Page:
Missing Merida

As I stare out the window at the freshly fallen snow, I miss Mérida. Don’t get me wrong. I fully appreciate the beauty of the sun hitting that snow, sending sparkles dancing across the yard. I know spring is close, but for now, I miss Mérida. I miss the warmth. I miss the blue sky. I miss the community. So, humour me. I’m going to write about Mérida.

Mérida is the capital of Mexico’s southeastern Yucatan state. It has a rich history that dates to the 16th century when it was founded by Spanish conquistadors on the site of a Mayan city called T’ho. Today, Mérida (which is pronounced mare-ee-da) has a population of just over one million and is said to be one of the safest cities in Mexico. Culture is a major factor in the city, and there are many colonial buildings, cultural centres, and historic sites to visit. At the same time, Mérida is a modern city with a range of hotels, leisure facilities, shopping malls, and other first-world conveniences. It is no wonder so many people chose to retire in Mérida.

Known as the heart of Mayan culture, there are many things to do in Mérida and surrounding areas. It is the gateway to many Mayan ruins, cenotes, and small, seemingly “unchanged by time” villages. There are galleries, markets, and parks offering free Wi-Fi. Because of the dedication and effort put into keeping the Mayan culture alive, there are lots of cultural activities to enjoy, including re-enactments and street shows. The architecture is astounding. Restaurants showcase the delicious Yucatan food, which is quite different from other Mexican fare. And let’s not forget about the weather. Mérida is located inland, about 35 km from the Gulf of Mexico, and only 9 meters above sea level. This means it has a tropical, humid climate. When we visit in late January or February, temperatures range from around 28 to 34. Things start to really heat up in March, staying in the high 30s. That’s time to come home! You can Google Mérida to learn more about this fascinating place.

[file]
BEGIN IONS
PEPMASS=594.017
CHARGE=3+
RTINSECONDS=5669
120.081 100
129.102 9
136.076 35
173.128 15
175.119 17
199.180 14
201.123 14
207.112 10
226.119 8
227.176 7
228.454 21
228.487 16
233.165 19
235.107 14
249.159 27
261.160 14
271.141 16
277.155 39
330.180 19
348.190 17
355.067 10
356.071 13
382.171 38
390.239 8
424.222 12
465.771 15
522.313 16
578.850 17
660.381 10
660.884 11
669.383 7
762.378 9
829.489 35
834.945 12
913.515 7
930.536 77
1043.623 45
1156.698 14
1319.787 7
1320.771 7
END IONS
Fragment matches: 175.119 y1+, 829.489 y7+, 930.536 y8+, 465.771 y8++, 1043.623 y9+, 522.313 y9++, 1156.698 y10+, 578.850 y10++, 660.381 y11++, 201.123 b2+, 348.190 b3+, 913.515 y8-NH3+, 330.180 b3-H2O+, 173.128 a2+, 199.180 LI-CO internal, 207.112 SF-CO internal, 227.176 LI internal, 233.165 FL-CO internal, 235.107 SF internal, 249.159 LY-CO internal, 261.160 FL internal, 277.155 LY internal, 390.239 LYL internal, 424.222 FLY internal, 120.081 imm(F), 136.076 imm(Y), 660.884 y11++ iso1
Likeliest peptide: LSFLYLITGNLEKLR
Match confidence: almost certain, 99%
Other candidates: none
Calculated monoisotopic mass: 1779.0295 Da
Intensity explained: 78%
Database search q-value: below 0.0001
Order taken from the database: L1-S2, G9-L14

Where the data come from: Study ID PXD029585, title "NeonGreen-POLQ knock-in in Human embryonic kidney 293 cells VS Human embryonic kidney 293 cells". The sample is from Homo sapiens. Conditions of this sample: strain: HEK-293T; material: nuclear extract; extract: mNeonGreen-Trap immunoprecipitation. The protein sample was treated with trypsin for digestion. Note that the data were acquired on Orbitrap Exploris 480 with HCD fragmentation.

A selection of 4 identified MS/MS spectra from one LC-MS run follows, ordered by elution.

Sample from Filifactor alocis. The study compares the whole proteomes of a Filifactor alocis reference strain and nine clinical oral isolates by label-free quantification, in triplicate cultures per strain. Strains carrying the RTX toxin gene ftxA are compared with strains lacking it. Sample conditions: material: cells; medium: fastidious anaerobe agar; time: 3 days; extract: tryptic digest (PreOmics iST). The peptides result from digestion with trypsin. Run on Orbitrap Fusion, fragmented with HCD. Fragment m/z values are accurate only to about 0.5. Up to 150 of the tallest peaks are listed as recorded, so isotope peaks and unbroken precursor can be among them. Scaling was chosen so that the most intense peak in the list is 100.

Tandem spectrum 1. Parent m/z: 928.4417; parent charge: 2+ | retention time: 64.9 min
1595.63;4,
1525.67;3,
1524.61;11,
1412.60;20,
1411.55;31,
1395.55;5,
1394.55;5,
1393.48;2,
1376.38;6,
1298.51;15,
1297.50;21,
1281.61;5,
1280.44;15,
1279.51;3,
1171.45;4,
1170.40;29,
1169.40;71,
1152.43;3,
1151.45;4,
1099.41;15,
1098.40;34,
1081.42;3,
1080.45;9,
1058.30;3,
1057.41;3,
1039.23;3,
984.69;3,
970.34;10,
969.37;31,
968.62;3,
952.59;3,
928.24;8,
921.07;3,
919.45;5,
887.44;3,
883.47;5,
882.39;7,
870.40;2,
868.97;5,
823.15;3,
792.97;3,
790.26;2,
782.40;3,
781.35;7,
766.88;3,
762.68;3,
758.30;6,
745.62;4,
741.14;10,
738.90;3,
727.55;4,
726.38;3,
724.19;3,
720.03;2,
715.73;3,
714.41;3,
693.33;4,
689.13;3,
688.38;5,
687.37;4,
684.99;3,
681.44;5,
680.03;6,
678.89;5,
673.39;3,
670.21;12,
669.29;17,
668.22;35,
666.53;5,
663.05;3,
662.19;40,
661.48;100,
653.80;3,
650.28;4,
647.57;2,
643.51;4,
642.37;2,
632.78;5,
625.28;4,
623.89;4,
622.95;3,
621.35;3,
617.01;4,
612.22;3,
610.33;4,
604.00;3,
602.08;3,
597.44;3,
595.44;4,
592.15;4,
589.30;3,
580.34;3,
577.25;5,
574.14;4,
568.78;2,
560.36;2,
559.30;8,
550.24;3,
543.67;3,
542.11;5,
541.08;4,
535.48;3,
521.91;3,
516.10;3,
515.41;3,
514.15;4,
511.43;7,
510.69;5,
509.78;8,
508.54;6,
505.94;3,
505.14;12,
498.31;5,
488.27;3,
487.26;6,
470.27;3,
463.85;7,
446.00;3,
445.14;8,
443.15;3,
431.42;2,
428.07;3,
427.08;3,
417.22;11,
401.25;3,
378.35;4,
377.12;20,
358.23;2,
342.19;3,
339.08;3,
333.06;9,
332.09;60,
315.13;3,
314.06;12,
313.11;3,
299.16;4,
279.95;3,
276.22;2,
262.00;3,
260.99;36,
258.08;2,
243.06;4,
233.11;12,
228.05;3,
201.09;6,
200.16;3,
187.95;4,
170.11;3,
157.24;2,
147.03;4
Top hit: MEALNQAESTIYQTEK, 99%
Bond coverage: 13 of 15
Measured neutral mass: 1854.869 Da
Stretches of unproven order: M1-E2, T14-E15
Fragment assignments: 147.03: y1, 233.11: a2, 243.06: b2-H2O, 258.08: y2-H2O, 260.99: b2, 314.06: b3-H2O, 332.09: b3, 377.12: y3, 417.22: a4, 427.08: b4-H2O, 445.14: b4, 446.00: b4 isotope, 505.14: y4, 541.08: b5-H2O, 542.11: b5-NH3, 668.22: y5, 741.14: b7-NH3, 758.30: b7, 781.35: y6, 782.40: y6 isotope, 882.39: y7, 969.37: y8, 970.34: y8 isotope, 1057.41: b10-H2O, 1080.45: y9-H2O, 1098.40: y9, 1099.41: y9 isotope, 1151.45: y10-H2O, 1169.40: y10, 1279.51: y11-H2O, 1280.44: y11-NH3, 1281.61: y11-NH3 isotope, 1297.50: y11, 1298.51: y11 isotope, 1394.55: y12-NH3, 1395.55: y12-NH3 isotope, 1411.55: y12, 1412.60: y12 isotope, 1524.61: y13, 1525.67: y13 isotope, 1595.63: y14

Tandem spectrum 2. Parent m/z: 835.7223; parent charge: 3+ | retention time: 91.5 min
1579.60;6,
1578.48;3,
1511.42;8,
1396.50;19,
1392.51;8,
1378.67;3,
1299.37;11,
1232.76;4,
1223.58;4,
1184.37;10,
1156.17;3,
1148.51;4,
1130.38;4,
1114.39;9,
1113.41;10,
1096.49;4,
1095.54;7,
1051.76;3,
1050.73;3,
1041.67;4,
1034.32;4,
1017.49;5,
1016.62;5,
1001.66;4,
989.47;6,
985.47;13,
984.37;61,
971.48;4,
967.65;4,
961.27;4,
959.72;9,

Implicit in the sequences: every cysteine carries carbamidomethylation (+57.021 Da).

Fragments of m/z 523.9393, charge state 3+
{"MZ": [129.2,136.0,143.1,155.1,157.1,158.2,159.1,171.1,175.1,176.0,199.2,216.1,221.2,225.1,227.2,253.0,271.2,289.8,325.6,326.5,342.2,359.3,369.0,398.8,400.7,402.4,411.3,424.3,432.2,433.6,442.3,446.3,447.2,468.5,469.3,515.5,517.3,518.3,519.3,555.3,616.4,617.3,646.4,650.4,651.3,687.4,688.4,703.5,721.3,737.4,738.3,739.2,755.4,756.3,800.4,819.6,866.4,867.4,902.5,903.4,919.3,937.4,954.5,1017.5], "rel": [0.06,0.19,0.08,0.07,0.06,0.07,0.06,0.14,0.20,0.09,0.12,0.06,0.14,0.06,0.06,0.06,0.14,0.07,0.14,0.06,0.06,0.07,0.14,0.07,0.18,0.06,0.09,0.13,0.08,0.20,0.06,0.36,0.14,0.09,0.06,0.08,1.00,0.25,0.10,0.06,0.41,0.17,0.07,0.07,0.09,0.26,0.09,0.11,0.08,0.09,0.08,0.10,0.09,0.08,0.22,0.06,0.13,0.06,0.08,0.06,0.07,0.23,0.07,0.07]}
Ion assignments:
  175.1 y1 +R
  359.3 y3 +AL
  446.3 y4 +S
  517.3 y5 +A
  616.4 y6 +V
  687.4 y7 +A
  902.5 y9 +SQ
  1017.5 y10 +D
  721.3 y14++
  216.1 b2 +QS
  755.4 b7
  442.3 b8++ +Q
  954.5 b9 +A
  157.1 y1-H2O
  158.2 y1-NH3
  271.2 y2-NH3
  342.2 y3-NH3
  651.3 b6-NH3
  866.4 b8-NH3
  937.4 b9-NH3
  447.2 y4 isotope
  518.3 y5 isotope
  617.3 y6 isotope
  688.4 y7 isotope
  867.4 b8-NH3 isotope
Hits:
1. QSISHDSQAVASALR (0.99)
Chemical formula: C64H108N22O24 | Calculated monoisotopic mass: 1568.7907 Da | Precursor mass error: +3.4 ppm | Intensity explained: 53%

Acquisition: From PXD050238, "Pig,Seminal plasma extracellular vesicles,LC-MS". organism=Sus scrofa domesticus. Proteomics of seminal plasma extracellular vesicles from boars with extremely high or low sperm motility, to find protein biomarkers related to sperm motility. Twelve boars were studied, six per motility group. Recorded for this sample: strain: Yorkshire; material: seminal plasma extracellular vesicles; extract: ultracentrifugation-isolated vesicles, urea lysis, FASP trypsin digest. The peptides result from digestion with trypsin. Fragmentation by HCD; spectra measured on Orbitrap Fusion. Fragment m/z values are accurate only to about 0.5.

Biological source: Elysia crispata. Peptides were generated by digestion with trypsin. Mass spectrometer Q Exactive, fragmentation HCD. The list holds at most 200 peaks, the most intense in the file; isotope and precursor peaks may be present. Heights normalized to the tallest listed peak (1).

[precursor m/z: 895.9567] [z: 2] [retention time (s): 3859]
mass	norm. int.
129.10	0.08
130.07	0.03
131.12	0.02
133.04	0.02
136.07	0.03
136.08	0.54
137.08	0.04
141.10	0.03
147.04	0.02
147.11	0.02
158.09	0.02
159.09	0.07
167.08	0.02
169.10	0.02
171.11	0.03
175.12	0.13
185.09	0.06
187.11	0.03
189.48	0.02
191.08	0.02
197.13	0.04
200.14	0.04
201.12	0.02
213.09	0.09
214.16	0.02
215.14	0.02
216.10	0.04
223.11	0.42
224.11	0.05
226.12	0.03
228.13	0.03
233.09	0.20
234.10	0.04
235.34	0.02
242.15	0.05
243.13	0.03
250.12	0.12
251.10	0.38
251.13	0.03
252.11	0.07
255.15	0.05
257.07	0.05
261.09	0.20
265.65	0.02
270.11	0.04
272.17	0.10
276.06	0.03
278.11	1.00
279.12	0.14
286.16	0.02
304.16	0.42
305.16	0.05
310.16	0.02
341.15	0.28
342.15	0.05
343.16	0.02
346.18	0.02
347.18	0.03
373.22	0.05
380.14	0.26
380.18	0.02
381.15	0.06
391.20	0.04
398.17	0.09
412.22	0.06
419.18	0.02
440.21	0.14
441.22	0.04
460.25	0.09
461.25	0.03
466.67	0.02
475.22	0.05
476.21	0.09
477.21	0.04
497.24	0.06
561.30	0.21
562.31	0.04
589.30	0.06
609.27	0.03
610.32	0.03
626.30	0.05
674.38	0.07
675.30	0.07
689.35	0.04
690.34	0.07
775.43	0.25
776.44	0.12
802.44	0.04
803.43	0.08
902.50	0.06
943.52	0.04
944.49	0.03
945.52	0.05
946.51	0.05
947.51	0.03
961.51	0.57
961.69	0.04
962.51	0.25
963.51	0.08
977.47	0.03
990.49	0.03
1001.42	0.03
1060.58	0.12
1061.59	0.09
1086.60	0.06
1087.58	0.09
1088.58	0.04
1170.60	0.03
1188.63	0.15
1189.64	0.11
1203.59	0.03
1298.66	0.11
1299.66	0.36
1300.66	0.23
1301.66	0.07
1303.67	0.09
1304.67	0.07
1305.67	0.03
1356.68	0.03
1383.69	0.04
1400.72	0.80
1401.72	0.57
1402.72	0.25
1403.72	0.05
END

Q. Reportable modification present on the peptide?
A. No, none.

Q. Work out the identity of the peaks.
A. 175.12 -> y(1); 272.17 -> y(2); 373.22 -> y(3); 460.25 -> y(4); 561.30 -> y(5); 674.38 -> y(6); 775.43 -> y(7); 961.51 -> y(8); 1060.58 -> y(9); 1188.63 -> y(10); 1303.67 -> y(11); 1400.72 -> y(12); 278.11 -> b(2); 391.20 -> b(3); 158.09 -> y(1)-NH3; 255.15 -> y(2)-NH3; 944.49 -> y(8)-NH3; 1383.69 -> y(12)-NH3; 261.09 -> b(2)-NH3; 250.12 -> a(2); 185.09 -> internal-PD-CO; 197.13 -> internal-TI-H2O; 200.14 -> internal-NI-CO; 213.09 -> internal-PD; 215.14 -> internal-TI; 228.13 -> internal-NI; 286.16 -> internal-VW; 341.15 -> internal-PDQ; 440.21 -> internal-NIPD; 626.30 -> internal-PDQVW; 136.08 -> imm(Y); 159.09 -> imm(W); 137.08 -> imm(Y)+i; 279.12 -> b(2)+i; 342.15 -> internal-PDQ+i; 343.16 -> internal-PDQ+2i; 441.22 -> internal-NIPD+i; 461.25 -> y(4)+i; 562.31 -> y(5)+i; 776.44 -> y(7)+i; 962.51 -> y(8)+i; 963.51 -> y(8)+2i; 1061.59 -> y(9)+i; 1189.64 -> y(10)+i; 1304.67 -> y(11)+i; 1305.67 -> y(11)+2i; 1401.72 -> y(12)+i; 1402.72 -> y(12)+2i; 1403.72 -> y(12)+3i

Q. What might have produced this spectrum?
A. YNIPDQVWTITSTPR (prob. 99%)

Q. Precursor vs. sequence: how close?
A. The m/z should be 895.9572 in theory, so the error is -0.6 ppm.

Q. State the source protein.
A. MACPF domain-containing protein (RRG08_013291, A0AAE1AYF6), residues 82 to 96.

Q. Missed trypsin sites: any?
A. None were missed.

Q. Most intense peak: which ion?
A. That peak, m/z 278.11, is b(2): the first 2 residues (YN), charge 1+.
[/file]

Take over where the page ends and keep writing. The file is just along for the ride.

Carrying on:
The things I miss the most about Mérida are the simple things. You know, the way the sun hits the broad leaves of the lush tropical plants surrounding our Airbnb. Or the beautiful bright pink hibiscus suspended in midair, the delicate flower falling prey to the wind only to bloom again in a few days. I miss the brilliant reds of the poinsettias that grow wild and the beautiful purples, yellows, and blues of the flowers that grow haphazardly on the streets. I miss the quiet hum of the ladies next door preparing delicious food for the day in their economico cocina and the geckos as they scamper up the wall going about their business. I miss the soulful coo of the local doves and the enthralling whistle of the Great-Tailed Grackle, who’s so high up in the trees that he’s difficult to spot. I miss the zip of the Cinnamon Hummingbird. And then there is the far-off cock-a-doodle-do of the fighting rooster and the sorrowful baying of Luna the beagle across the street, while the shrill yapping of three chihuahuas a few doors down alerts us to someone passing by. I can still hear the early morning calls of “pan”, “agua” or “tamales” as the locals hit the street to make a living. I miss the far-off conversation as people drop into the store across the street to buy a few supplies and chat with the woman who tirelessly opens before 8 am every day except Sunday. I miss the gentle and ever-so-welcoming breeze swaying the palm fronds, offering a brief respite from the hot sun.

Could I live there forever? No. But for me, it is the perfect place to go for a winter getaway.